For the first time in two years they give Section 8 vouchers for housing in NYC 2018-12-19 19:27:12

The city promises to speed up the application process and has 6,200 bonuses by March


Taking advantage of an increase in federal funds , this week the city began issuing "Section 8" subsidy coupons for the first time in two years, during which a waiting list of 104,000 people was accumulated.


For now there are 6,200 coupons available , of which 35 have already been granted. It is estimated to have allocated 2 thousand by mid-July and to deliver the rest until March 2019. Some will go directly to the tenants and others to specific buildings , where they will benefit to those who already live in those units, according to Lakesha Miller, executive vice president of the Housing Department of the City Housing Authority (NYCHA).


"We want to make sure everyone knows that we are issuing coupons so that families can locate housing units," Miller said.


The whole process is free. Of the total of 6,200 coupons, around 114 are programmed to benefit veterans. The rest are reserved for low-income families: single people who earn up to $ 36,500 per year and a family of four with an annual total income of up to $ 52,150 are eligible.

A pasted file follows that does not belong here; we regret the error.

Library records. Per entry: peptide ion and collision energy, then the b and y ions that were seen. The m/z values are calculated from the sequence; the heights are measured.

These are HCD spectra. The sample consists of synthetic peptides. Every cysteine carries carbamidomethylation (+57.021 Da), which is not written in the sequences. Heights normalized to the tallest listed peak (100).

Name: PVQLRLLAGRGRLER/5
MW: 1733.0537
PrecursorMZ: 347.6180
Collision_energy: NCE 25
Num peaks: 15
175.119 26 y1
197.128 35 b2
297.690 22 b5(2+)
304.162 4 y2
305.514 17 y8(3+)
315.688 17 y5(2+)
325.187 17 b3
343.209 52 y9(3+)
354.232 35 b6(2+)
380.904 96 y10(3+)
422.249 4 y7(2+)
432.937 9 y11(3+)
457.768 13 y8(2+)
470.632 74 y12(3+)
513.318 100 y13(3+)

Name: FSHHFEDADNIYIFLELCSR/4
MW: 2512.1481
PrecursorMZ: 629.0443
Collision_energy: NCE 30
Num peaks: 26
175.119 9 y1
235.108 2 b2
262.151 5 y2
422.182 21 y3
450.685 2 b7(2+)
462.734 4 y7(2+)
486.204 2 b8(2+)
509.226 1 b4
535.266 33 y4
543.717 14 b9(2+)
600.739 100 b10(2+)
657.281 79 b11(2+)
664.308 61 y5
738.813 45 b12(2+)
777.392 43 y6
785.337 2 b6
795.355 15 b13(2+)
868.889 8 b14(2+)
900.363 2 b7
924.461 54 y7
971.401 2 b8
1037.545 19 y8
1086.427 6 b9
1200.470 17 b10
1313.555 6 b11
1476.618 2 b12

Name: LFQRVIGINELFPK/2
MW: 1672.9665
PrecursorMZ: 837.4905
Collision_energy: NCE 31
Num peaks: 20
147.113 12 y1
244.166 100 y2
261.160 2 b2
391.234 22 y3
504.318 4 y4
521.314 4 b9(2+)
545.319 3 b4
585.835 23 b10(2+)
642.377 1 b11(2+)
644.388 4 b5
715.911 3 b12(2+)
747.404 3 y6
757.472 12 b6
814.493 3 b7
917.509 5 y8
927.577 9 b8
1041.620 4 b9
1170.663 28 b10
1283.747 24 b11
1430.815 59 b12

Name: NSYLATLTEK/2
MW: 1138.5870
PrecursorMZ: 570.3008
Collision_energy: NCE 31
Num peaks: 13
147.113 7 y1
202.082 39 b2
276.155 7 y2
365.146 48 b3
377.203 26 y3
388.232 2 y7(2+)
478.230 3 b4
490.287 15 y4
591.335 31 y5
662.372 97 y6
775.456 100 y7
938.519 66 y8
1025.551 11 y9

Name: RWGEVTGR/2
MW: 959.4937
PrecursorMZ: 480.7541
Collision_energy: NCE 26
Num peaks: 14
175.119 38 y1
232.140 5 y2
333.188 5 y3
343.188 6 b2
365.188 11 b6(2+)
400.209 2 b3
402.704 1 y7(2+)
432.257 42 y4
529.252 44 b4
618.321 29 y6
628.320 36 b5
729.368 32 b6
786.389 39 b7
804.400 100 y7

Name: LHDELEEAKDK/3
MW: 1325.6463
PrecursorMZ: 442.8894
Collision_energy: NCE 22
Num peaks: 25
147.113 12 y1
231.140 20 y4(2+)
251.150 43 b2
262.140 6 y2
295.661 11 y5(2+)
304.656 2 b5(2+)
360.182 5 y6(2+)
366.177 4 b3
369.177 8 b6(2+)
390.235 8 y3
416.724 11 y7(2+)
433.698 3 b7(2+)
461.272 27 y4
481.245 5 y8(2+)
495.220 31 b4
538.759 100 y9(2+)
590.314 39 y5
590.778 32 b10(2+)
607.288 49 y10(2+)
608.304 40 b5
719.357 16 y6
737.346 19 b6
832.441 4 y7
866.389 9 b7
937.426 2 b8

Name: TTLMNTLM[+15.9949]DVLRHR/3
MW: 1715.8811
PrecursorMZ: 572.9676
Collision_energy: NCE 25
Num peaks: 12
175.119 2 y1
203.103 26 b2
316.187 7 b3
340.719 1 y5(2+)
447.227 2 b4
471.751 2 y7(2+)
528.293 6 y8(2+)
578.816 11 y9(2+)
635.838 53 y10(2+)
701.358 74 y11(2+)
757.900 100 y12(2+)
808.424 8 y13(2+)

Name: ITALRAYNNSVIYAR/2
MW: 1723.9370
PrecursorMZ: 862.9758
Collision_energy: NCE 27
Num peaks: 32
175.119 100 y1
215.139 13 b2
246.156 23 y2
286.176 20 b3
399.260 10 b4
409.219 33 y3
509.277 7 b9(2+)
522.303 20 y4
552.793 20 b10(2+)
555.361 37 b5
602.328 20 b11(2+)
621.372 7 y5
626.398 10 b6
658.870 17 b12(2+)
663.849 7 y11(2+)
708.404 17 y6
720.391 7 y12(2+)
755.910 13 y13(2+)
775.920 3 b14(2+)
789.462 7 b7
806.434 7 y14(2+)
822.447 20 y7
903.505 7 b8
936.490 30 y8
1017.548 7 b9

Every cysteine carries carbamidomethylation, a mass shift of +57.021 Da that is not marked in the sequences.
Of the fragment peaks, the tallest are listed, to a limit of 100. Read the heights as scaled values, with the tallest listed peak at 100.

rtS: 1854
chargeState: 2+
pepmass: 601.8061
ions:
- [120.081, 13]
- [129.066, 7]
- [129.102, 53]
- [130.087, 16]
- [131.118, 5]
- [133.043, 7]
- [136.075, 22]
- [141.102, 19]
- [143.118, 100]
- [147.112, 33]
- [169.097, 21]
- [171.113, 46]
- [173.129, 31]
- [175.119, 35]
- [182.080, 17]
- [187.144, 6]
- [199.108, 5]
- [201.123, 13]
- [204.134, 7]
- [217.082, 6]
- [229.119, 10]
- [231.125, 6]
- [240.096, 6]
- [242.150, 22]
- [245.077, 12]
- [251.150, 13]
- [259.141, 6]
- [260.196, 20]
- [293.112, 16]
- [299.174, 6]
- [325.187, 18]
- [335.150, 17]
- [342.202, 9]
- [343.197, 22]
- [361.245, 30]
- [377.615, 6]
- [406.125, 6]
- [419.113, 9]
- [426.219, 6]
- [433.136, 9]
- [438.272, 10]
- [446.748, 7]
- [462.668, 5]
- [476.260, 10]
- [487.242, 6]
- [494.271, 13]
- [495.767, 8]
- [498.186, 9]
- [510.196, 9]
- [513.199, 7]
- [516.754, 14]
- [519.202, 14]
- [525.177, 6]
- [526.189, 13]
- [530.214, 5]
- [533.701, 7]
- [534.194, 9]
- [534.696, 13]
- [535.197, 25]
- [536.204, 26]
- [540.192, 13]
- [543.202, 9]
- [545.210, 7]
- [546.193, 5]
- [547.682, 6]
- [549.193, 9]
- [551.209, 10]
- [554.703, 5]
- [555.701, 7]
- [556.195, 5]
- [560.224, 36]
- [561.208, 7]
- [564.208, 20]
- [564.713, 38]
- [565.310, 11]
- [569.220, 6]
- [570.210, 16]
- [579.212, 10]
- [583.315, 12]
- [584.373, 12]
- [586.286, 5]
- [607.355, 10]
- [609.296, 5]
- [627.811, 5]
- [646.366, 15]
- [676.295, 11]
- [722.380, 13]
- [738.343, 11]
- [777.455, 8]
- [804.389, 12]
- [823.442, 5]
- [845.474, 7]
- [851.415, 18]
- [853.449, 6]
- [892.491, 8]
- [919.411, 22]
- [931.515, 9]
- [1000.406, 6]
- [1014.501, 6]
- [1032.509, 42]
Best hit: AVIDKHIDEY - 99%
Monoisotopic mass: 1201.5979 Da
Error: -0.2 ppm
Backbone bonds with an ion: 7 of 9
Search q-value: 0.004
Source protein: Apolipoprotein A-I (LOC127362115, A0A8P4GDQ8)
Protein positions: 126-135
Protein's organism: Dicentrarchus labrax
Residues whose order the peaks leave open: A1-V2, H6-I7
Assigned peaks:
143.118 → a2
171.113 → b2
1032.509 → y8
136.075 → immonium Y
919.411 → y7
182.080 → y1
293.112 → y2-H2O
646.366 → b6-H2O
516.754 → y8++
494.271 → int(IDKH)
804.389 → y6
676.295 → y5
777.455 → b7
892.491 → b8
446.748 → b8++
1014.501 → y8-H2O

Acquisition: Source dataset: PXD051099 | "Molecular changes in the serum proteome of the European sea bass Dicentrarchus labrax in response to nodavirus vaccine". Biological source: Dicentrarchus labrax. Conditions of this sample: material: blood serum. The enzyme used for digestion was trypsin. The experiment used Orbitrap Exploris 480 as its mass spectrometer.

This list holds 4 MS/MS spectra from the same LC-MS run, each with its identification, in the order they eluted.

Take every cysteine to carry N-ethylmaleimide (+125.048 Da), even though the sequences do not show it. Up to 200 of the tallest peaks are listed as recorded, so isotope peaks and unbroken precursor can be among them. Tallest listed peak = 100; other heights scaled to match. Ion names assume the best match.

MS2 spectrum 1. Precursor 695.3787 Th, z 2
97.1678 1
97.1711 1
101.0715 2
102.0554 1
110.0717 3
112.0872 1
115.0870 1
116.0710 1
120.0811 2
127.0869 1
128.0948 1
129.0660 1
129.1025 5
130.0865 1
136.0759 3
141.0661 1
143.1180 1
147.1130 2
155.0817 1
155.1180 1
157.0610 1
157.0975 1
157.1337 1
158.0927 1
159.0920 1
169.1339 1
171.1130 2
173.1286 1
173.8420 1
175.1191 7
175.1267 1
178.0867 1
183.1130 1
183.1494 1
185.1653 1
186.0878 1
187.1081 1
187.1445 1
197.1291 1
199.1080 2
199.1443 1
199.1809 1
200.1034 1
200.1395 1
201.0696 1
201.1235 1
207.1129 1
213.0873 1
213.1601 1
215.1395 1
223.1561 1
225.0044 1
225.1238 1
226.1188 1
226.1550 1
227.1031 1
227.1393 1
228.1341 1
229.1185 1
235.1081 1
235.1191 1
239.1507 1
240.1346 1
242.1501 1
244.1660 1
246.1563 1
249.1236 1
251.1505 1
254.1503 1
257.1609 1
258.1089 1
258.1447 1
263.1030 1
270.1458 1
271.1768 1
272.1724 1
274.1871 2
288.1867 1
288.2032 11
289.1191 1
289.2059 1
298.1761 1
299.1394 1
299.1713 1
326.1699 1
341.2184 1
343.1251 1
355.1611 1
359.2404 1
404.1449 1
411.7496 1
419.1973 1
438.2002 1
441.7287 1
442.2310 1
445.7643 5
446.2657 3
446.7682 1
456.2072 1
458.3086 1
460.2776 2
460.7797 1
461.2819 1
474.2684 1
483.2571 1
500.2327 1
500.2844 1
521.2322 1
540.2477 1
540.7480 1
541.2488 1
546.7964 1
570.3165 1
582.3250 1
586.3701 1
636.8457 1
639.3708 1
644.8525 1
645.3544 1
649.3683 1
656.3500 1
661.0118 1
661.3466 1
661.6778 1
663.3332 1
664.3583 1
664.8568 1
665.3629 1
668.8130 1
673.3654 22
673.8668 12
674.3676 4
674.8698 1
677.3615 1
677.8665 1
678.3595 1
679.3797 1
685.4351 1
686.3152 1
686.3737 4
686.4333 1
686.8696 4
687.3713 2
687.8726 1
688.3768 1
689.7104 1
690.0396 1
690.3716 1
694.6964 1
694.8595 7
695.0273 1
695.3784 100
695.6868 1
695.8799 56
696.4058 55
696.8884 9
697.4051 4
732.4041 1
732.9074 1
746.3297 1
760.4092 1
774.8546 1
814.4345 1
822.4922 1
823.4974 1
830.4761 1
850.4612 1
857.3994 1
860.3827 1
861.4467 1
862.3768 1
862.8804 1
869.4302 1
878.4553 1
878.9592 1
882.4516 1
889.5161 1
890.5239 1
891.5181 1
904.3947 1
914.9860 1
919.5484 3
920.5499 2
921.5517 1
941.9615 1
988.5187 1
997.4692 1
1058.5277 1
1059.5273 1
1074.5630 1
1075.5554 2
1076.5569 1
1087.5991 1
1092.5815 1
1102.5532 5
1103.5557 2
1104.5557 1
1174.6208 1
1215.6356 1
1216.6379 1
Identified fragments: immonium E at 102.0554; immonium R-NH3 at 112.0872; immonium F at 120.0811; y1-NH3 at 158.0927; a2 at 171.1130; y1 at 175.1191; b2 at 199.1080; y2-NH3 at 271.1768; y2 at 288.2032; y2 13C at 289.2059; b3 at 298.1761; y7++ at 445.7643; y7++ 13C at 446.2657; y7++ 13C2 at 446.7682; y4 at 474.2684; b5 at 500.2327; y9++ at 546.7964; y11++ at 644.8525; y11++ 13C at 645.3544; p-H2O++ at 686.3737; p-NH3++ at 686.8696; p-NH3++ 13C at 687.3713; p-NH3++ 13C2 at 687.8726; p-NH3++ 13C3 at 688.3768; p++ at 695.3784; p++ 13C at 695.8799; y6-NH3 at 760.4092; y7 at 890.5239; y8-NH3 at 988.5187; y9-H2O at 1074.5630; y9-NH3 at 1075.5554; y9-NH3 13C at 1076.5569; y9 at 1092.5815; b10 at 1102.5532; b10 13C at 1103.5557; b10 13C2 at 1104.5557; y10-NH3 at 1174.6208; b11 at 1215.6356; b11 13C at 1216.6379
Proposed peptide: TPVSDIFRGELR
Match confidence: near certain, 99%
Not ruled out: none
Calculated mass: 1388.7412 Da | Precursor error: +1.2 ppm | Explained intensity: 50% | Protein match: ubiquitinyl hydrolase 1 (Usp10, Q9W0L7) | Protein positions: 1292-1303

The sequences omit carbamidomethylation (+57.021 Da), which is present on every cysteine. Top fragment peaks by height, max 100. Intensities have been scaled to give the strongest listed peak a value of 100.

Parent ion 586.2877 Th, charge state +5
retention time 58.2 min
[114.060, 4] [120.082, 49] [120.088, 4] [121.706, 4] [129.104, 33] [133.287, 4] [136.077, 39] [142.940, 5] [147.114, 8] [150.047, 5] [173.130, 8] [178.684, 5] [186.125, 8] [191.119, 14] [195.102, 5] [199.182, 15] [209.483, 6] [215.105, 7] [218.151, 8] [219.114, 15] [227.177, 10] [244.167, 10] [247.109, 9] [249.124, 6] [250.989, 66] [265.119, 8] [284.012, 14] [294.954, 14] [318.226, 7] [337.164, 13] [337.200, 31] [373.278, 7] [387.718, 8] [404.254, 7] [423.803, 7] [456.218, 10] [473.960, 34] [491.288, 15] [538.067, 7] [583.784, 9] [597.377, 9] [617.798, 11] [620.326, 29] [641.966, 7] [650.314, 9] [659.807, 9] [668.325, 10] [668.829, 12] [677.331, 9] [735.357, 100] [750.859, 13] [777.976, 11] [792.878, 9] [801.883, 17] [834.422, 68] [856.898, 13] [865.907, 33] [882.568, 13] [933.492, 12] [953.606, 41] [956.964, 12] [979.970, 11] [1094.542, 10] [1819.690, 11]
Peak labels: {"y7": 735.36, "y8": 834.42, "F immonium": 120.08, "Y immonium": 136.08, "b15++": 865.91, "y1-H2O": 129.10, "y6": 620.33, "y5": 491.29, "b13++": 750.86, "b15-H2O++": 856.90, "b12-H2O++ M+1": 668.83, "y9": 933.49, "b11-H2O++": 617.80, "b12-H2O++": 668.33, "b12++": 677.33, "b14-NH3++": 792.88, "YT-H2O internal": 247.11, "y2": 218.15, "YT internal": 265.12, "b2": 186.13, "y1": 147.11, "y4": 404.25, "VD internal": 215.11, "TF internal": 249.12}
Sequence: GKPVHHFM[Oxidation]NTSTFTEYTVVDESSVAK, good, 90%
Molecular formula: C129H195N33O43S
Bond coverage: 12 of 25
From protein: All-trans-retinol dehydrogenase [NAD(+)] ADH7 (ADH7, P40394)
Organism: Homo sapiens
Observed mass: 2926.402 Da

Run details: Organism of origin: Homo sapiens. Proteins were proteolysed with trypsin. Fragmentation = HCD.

The tenants who receive the vouchers are guaranteed that, after paying 30% of their income for rent, the voucher will cover the rest of the amount.

Owners of residences with six or more units can not legally discriminate against potential tenants based on where they receive their income, whether through Section 8 vouchers, pensions, paychecks or other means, AmNY explained .

Miller added that his team recently refined and streamlined the application process. "When we call a family for an eligibility interview, if all the information is present they receive a coupon the same day, " he said.

"We are very, very excited because we know that affordable housing in New York City is a big need," he said.

The news arrives at the national level while the Secretary of Housing and Urban Development (HUD), Ben Carson, is proposing an increase in rents in subsidized public housing.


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